Sustainable Productivity Growth in Sub-Saharan Africa: International Fertilizer Development Center Seed Programs Foster Agricultural Development
Sub-Saharan Africa is reliant on agriculture for development and economic growth. An efficient agriculture sector has the potential to sustainably address food insecurity and poverty on the continent. However, inefficient farming practices, limited access to quality agricultural inputs and climate change have stifled growth in the sector. The International Fertilizer Development Center (IFDC), with support from private and public partners, including donors and governments, addresses these challenges by pairing seed sector innovations with next-generation soil health and plant nutrition technologies. This holistic approach will drive sustainable productivity growth and economic development in sub-Saharan Africa.
According to a report from the Alliance for a Green Revolution in Africa (AGRA) and the International Fund for Agricultural Development (IFAD), “Farmer uptake of improved seed [in sub-Saharan Africa] and the increased use of appropriate fertilizer is responsible for driving increased crop yields, achieving 80% higher yields for important food crops.” Furthermore, “Improved seed has been key to unlocking rural economic growth and opportunity, especially for women and the youth.” IFDC believes that developing seed systems in tandem with integrated soil fertility management (ISFM) and other next-generation soil health and plant nutrition technologies is crucial for eradicating hunger, malnutrition and poverty and promoting environmental sustainability.
As part of our efforts to innovate, achieve results and sustain impact at scale, we promote market systems development (MSD), agribusiness, climate adaptation and mitigation, last-mile input delivery, scalable technologies, ISFM and seed and fertilizer sector development for inclusive and sustainable resilience, agricultural development and economic growth. IFDC’s projects represent vast seed systems development experience, through which we learn, adapt and refine current work to inform future programming.
In this article, we will be exploring how three of IFDC’s projects use seed systems development to promote sustainable productivity growth in sub-Saharan Africa:
- The Integrated Seed Sector Development in the Sahel (ISSD/Sahel) Project, funded by the Embassy of the Kingdom of the Netherlands and implemented by IFDC, Sasakawa Africa Association (SAA), Royal Tropical Institute (KIT) and International Crops Research Institute for the Semi-Arid Tropics (ICRISAT), seeks to increase rural incomes, improve rural employment and ensure the food and nutrition security of households in Mali and Niger.
- The Private Seed Sector Development (PSSD) Project, funded by the Embassy of the Kingdom of the Netherlands in Burundi, aims to increase the agricultural productivity, food security and incomes of households in Burundi.
- The Accelerating Agriculture and Agribusiness in South Sudan for Enhanced Economic Development (A3-SEED) Project, funded by the Embassy of the Kingdom of the Netherlands and implemented by IFDC and KIT, works to increase incomes from marketable surpluses of targeted commodities, thereby improving livelihoods in South Sudan.
Seed systems development at IFDC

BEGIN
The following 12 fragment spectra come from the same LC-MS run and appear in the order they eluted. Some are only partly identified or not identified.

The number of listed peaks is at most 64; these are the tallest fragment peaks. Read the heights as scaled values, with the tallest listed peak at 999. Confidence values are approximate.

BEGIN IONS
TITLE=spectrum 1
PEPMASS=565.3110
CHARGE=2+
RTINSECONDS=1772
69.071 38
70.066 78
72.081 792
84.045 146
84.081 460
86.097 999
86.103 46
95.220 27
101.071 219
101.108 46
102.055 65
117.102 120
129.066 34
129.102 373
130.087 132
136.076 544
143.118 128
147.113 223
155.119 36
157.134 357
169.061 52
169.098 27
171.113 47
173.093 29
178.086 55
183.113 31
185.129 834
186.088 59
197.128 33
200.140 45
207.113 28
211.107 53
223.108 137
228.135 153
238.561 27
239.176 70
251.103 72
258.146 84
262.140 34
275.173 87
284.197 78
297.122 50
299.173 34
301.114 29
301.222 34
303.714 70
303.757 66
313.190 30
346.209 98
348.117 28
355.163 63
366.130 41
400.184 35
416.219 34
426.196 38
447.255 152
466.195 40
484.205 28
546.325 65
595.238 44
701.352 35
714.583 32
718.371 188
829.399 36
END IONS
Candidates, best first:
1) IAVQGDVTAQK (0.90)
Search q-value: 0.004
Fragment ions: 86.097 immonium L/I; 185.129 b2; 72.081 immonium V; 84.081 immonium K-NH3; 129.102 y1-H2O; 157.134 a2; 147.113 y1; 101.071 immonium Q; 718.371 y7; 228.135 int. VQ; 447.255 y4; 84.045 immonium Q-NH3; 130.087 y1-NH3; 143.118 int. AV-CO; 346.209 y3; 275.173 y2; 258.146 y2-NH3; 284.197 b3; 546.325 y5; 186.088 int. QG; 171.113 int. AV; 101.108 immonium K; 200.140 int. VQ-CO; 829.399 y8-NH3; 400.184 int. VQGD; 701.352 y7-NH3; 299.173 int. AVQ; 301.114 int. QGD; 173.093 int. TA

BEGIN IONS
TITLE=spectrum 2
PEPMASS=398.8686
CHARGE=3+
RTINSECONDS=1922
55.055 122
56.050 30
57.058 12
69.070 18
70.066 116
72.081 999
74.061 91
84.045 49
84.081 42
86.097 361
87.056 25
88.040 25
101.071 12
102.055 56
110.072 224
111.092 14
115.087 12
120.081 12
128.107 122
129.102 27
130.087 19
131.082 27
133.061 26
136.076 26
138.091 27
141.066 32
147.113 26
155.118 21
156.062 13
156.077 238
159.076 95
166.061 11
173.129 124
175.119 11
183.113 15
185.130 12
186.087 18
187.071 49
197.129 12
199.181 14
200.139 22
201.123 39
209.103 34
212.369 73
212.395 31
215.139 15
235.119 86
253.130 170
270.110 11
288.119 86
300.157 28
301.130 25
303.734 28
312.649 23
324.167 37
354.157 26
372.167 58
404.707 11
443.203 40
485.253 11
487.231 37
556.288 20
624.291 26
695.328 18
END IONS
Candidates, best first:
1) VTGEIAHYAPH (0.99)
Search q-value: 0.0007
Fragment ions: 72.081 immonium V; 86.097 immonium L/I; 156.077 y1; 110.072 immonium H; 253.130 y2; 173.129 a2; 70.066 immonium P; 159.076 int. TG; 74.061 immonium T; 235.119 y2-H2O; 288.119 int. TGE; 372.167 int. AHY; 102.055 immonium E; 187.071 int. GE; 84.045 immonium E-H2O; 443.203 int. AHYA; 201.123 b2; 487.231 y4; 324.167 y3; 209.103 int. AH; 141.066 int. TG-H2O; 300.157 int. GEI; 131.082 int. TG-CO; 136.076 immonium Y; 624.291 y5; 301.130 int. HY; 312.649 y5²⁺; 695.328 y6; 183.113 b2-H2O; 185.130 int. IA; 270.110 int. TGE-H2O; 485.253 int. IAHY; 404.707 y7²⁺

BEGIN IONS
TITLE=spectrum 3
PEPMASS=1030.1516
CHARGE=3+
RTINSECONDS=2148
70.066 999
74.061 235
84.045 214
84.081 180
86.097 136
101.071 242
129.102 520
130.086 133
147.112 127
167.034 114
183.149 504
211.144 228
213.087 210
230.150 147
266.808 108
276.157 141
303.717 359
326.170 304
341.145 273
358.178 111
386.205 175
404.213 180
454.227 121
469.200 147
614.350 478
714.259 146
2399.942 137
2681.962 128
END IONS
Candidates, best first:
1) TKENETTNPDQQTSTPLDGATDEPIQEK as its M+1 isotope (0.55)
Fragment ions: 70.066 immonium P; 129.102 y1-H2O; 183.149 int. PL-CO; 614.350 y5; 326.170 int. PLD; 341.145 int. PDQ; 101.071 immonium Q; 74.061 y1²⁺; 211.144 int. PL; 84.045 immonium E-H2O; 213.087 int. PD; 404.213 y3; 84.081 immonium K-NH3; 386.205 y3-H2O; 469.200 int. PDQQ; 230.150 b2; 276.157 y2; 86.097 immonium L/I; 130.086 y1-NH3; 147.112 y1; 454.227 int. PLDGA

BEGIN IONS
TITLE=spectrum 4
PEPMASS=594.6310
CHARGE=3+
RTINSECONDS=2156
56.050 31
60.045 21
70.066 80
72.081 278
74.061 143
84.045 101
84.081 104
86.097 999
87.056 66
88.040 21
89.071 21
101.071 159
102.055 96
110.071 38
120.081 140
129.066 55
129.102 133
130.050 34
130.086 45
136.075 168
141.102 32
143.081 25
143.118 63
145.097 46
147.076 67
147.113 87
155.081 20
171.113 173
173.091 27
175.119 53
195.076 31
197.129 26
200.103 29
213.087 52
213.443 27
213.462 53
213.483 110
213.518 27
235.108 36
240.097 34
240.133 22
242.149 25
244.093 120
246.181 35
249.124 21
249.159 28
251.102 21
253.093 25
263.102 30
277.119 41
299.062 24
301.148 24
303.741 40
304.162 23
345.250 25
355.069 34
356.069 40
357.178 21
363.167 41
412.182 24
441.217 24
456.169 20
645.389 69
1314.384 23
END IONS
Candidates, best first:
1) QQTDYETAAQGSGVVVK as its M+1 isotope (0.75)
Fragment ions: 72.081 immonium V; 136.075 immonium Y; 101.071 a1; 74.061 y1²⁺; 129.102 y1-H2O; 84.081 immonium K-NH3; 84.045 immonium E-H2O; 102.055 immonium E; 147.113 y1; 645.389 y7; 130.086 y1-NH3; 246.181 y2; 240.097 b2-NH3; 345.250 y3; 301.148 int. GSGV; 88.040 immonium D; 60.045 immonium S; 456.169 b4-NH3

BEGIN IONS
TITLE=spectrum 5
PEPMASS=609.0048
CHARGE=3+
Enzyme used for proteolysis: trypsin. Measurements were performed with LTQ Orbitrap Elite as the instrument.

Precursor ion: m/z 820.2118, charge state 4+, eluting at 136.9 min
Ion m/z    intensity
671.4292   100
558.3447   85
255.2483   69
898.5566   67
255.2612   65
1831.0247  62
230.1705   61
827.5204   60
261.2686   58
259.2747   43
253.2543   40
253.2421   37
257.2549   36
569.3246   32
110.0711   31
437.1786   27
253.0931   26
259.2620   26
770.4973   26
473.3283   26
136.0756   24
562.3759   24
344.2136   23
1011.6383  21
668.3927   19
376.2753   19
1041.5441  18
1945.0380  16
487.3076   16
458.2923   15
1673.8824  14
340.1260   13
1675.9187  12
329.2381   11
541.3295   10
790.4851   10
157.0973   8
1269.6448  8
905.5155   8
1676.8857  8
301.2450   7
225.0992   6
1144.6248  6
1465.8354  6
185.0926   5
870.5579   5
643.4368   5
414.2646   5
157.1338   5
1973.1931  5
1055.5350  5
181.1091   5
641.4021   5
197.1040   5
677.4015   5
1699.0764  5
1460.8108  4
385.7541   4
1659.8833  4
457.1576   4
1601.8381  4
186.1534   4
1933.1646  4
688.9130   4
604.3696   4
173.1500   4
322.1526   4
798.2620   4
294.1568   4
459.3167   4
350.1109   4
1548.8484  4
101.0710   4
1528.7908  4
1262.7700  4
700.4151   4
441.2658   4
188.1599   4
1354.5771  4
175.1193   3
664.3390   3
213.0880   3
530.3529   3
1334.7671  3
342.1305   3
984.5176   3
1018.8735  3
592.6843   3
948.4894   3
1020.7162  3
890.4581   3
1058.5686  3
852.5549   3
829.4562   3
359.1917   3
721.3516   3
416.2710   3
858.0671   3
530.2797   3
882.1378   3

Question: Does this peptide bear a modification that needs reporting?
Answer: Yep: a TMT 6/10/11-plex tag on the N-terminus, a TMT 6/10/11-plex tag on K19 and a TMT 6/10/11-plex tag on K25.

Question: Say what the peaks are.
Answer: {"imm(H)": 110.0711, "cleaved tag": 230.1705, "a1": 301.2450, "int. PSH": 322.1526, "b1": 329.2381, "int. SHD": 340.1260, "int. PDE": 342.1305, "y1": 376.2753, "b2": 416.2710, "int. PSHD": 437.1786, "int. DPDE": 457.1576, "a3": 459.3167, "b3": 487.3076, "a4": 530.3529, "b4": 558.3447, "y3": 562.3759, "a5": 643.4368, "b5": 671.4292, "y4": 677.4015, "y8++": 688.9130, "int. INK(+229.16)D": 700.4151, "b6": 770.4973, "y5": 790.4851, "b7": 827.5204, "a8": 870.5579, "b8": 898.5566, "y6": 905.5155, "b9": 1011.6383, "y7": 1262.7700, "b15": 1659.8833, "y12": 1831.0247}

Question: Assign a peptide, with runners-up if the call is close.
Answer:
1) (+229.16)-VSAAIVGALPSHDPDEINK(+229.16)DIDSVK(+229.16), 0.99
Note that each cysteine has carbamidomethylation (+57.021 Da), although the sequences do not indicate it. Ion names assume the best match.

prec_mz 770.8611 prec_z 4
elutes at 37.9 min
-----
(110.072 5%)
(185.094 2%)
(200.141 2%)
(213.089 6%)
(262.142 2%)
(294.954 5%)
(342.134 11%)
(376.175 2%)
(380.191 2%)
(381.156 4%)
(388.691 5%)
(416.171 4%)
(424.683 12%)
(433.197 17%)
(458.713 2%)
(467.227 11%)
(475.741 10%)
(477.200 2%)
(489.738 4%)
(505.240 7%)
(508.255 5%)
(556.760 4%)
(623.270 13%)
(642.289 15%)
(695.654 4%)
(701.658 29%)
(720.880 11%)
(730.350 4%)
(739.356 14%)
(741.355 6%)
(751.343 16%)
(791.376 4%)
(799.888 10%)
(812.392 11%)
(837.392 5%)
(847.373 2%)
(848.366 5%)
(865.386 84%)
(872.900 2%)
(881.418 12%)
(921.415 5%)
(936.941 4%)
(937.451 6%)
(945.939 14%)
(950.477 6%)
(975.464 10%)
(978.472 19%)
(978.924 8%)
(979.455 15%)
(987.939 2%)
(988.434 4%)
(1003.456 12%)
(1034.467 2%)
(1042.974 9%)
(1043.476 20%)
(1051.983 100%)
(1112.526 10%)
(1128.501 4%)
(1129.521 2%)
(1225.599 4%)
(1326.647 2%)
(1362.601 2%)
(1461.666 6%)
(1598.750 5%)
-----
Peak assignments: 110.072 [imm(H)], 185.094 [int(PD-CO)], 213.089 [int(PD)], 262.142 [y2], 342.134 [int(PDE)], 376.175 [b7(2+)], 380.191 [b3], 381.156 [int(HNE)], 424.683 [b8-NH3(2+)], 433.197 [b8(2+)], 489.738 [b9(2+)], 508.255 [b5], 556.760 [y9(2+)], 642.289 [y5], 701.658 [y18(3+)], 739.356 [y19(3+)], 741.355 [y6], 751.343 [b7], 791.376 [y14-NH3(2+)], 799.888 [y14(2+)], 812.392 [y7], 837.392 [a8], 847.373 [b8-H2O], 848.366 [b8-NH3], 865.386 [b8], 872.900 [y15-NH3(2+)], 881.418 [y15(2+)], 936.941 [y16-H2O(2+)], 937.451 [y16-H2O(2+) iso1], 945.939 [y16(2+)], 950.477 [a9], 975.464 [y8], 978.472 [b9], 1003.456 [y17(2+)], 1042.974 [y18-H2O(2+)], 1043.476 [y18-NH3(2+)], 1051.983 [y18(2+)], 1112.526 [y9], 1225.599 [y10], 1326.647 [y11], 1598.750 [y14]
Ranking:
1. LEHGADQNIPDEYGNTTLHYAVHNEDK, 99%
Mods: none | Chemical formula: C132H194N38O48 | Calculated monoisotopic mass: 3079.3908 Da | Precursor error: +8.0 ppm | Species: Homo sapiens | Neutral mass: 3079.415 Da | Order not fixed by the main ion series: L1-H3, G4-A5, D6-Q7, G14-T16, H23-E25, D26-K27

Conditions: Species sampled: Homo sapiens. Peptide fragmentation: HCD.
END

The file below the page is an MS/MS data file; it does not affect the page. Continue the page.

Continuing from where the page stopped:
Through our current portfolio of seed projects across sub-Saharan Africa — the PSSD Project, the ISSD/Sahel Project and the A3-SEED Project — IFDC increases awareness and uptake of seed innovations by promoting and producing quality seed varieties, demonstrating best practices and developing efficient seed delivery systems.
When tailored to the needs of local agricultural actors, these methodologies have proven successful in improving crop yields, social inclusion, market systems development and resilience to climate change, conflict and other shocks.
IFDC’s seed systems development work focuses on three core competencies:
- Inclusive Approaches: IFDC’s entrepreneurship path for women and youth empowers them to actively participate in, and benefit from, meaningful work in agriculture, including in seed systems. These entrepreneurs can, in turn, employ others in their businesses.
- Last-Mile Sales and Distribution: IFDC’s seed delivery business model serves the needs of small-scale male and female farmers when acquiring seeds. By improving input marketing, distribution and production practices, our projects increase farmers’ physical and financial access to quality seed.
- Policy and Enabling Environment: IFDC identifies policy constraints and bottlenecks, such as the absence of seed policies and/or presence of ineffective seed policies, seed inspection systems and certification, and brings awareness to these issues through discussions with the government, private sector stakeholders and other actors. Policy improvements can provide a supportive, enabling environment for development investments in food security and agriculture.
IFDC’s work in the seed sector prioritizes social inclusion, highlighting the contributions of female and youth entrepreneurs while also expanding women and youth’s involvement.
For example, the A3-SEED project has established a network of inclusion champions to bring more women and youth into the agriculture sector. The inclusion champion network has been fundamental in linking seed value chain actors and providing a platform for actors to share issues, experiences and inspiring stories of change regarding their businesses or farms.
Christine, a successful agro-dealer in Yambio, commented on the inclusion champions, “I am grateful to IFDC for supporting us through the seed companies and for introducing the agribusiness cluster, an idea that links me to farmers, my main customers.”
IFDC also works to develop vibrant, dynamic and pluralistic seed systems that acknowledge the role both formal and informal seed systems play in smallholder farmers’ seed supply.